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Crunch Time for State Funding

UC Riverside School of Medicine Accreditation Delayed by State Budget Concerns

Ability of School to Open for Students in Summer 2012 is in Doubt Pending Resolution of State Funding Issues

(June 8, 2011)

In March the School of Medicine opened a building on campus with state-of-the-art laboratory space.  Photo by Carlos Puma.Enlarge

In March the School of Medicine opened a building on campus with state-of-the-art laboratory space. Photo by Carlos Puma.

RIVERSIDE, Calif., ( -- National medical school accreditors have verbally notified UC Riverside administrators that they will withhold preliminary accreditation of the school’s proposed 4-year medical program until concerns over the lack of recurring funds from the State of California are addressed.

UC Riverside had been planning to enroll medical students beginning in summer 2012, but needed the preliminary accreditation to proceed. Unless a successful appeal can be launched, the opening of the school will be delayed.
UCR Medical School officials learned of the issue in a telephone call yesterday from the Liaison Committee on Medical Education (LCME).

The school will have 30 days from receipt of a pending official letter from the LCME to decide whether to appeal the committee’s decision. That decision will rest on whether or not UCR is able to secure a commitment for recurring state funds within the next 30 days. University officials said that they would now look to Sacramento to aid in discussions about how to address the concerns of the LCME.

School officials stressed that the concern raised in the accreditation process was not about the academic plans presented to the board.

In fact, UCR was told that the medical school’s educational program, faculty, facilities and leadership team met accreditation standards.

“Our resolve to move forward is only strengthened, in that this is an issue of state appropriations, not a question of the quality of our program,” said UCR Chancellor Timothy P. White. “UCR remains committed to better serving Inland Southern California by establishing the state’s first new public medical school in more than 40 years in a region experiencing a severe physician shortage.”
White is traveling to Sacramento tomorrow and will be meeting with a variety of legislators.

School of Medicine Dean G. Richard Olds added, “We understand the decision by the LCME considering the ongoing challenges of the state budget. However, we know that potentially delaying the training of new physicians is detrimental to the overall health of Inland Southern California’s rapidly growing and diverse population of 4 million residents.”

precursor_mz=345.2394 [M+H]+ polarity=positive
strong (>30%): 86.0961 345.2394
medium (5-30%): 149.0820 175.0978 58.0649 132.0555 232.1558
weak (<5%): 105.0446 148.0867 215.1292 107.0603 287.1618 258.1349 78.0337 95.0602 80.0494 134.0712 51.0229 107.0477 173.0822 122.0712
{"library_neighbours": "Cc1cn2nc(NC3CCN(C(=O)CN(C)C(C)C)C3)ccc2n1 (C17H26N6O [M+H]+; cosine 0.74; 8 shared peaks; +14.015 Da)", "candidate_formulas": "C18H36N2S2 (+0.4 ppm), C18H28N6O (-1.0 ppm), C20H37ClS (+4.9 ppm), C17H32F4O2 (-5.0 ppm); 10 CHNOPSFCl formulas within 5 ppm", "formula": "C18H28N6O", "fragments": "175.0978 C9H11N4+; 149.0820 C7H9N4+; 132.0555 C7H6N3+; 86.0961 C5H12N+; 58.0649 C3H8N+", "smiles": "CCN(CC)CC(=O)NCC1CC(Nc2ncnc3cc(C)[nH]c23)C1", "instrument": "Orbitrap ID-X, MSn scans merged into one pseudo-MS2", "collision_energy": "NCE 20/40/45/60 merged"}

Funding for the support of the UCR School of Medicine has been included in the Governor's budget proposal for the past three years in a row. So far the final state budget has not included the permanent and recurring state support. "The decision about whether we can move forward clearly rests with Sacramento," White said.

The decision does not affect the existing fully-accredited UCR/UCLA Thomas Haider Program in Biomedical Sciences, which trains more than 50 first- and second-year medical students before they finish their M.D. degrees at the David Geffen School of Medicine at UCLA. This program has been in place and funded for more than 30 years.

“The School of Medicine is an important part of UCR’s future and that of the UC system as a whole," said Professor Mary Gauvain, chair of the UCR Division of the Academic Senate. “The systemwide Senate is committed to the idea that UC is one, unified university on 10 campuses and that each campus has a right to achieve excellence. For UCR, the medical school is a significant step on the path to preeminence.”

The University of California, Riverside ( is a doctoral research university, a living laboratory for groundbreaking exploration of issues critical to Inland Southern California, the state and communities around the world. Reflecting California's diverse culture, UCR's enrollment has exceeded 21,000 students. The campus opened a medical school in 2013 and has reached the heart of the Coachella Valley by way of the UCR Palm Desert Center. The campus has an annual statewide economic impact of more than $1 billion.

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